Review: ‘Rogue Wave’ at L.A. Louver a micro-biennial at its best

Over the last 15 years, biennial exhibitions have gone from being must-see displays of the latest trends to the art world equivalent of Facebook friends: too numerous to care about deeply but too ubiquitous to ignore completely.

Over a slightly shorter span L.A. Louver presents “Rogue Wave,” a sort of micro-biennial that delivers the benefits of old-school biennials (exciting art) while avoiding the pitfalls (far-fetched explanations meant to distinguish one biennial from another).

Aside from size, the biggest difference between the series of summer exhibitions known as “Rogue Wave” and conventional biennials is that the former is organized by a commercial gallery and the latter are mounted by public institutions.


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Each type of venue has its pluses and minuses, but “Rogue Wave 2013: 15 Artists from Los Angeles” suggests that untested art is best served by institutions unencumbered by the idea that everything they present must make sense — the more authoritatively, the better.

Prepackaged insights and overcooked explanations are nowhere to be found in the jampacked show, which fills both floors of the gallery, spills onto the stairwell and overflows onto the building’s exterior, where Kim Schoenstadt’s wall painting calls on the imagination to fill the gaps between two-dimensional images and three-dimensional reality.

A charged sense of doubleness animates the best works, including Asad Faulwell’s dazzling depictions of Algerian women who fought against French colonialists only to be shunned by their own people, and Matthew Brandt’s 13 gorgeously damaged photographs of Wyoming’s Rainbow Lake, each of which appears to be simmering in an unnatural stew of post-apocalyptic ooze.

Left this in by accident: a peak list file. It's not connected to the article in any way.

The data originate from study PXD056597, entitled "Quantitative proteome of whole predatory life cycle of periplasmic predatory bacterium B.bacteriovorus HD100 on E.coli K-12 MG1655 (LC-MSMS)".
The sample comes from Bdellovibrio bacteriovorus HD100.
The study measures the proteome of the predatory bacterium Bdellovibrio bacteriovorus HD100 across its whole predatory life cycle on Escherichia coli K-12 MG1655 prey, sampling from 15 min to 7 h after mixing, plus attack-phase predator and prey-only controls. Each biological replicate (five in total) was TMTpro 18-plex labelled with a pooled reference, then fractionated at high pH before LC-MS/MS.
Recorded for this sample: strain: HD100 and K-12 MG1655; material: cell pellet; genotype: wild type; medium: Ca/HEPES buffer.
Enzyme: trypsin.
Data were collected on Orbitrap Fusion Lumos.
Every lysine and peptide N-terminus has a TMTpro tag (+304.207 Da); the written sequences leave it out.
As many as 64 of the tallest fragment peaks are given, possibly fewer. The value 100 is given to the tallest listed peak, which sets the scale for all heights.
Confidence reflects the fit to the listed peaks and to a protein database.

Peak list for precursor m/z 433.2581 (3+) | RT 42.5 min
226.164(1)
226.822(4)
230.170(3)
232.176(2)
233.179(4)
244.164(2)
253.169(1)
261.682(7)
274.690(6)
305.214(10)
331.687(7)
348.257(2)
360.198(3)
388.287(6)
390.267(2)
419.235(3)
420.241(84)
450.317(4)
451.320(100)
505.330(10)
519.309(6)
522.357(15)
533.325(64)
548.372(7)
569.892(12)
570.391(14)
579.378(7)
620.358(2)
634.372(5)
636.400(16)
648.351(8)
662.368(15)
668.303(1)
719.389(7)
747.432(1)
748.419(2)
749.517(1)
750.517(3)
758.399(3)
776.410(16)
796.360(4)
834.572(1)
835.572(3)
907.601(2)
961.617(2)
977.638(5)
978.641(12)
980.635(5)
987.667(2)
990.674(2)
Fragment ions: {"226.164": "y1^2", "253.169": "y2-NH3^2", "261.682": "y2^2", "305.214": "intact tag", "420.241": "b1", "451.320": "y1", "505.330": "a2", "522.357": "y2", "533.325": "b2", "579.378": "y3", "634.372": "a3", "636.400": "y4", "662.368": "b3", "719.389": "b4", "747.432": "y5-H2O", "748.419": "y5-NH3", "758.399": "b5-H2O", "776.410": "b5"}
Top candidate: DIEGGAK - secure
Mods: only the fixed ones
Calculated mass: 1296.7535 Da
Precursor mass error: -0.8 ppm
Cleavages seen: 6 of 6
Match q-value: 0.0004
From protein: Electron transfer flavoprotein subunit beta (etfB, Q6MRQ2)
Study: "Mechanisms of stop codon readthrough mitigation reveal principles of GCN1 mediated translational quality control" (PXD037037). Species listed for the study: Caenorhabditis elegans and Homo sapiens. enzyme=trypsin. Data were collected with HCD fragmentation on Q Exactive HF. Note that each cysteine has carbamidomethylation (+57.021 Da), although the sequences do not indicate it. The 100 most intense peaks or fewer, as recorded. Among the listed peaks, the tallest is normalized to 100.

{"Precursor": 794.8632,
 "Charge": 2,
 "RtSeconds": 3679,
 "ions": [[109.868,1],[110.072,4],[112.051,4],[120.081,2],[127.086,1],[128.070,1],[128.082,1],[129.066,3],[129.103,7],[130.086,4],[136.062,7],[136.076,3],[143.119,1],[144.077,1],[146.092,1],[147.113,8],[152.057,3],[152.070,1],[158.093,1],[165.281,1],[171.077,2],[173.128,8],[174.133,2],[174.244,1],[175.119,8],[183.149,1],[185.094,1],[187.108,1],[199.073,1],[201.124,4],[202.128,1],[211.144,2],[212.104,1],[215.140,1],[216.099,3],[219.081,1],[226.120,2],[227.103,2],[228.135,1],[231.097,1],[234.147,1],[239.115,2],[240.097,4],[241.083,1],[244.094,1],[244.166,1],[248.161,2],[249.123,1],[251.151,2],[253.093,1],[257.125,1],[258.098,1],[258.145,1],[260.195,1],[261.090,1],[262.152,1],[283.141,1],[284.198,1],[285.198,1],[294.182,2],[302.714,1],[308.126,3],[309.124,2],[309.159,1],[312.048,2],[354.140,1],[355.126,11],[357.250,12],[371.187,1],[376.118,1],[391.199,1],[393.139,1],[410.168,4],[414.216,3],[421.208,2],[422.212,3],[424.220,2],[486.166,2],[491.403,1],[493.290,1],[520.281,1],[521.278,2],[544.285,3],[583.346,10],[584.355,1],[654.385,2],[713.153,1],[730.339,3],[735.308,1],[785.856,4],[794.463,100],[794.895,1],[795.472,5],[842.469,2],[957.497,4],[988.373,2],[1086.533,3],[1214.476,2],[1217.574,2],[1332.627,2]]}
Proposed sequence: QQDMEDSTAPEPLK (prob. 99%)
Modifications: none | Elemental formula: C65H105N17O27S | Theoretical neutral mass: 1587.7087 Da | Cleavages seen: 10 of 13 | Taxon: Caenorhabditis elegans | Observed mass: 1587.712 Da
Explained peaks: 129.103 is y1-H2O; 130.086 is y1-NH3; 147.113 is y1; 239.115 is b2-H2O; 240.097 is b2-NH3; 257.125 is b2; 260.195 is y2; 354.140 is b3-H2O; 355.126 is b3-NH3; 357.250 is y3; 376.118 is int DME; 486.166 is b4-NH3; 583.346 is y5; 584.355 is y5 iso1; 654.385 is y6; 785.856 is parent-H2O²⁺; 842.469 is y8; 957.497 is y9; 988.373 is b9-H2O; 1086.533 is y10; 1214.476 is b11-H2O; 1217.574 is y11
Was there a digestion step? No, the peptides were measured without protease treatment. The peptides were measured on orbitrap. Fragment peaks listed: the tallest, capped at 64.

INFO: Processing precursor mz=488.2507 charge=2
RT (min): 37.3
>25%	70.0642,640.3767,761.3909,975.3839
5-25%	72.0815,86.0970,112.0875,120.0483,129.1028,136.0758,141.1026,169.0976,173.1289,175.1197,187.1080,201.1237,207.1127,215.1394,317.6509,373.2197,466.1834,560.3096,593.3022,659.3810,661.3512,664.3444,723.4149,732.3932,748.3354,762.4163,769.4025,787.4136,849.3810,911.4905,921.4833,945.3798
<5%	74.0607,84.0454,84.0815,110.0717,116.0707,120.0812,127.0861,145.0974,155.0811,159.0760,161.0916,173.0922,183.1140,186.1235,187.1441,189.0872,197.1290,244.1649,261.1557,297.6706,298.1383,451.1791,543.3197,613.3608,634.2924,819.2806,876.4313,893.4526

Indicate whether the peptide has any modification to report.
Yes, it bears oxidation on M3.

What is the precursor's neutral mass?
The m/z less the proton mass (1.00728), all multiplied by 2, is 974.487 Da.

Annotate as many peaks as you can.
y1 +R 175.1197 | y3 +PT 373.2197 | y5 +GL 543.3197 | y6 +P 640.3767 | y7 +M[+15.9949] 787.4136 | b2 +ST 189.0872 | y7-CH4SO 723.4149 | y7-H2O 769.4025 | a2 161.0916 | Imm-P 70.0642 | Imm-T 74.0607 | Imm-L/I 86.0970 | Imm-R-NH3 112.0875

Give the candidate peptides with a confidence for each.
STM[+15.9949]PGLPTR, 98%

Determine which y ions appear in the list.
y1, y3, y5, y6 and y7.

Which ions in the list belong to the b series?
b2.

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Heather Gwen Martin’s trio of 7-by-6-foot paintings makes your eyes flip back and forth, with wicked swiftness, between macro and micro. Sherin Guirguis’ mural-size triptych and mutant piece of ornamental furniture set up similar dynamics, playing lacy delicacy and explosive energy off each other.

Peter Holzhauer’s seven intimately scaled silverprints transform a seemingly outdated medium into the perfect vehicle for capturing the fractured reality we inhabit. To see the world through his eyes is to see that the abrupt cuts that once gave collage its kick are now a part of everyday life.

The works by Alison O’Daniel, Owen Kidd, Eric Yahnker and Farrah Karapetian seem to be overreaching, trying too hard to be clever and coming off as precious or, worse, self-impressed.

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In contrast, there’s nothing self-satisfied in the figurative paintings by Sarah Awad and Laura Krifka, both of which treat the human body as a universe that is at once intimate and alien — as comforting as a lover and as disquieting as dread.

Making a virtue of inconsistency, works by Ashley Landrum, Christopher Miles and Kent Familton play functionalism against uncertainty. Internal conflict, rather than resolved argumentation fuels the best works in “Rogue Wave,” which far outnumber the duds.

L.A. Louver, 45 N. Venice Blvd., (310) 822-4955, through Aug. 23. Summer hours: Closed Saturdays and Sundays.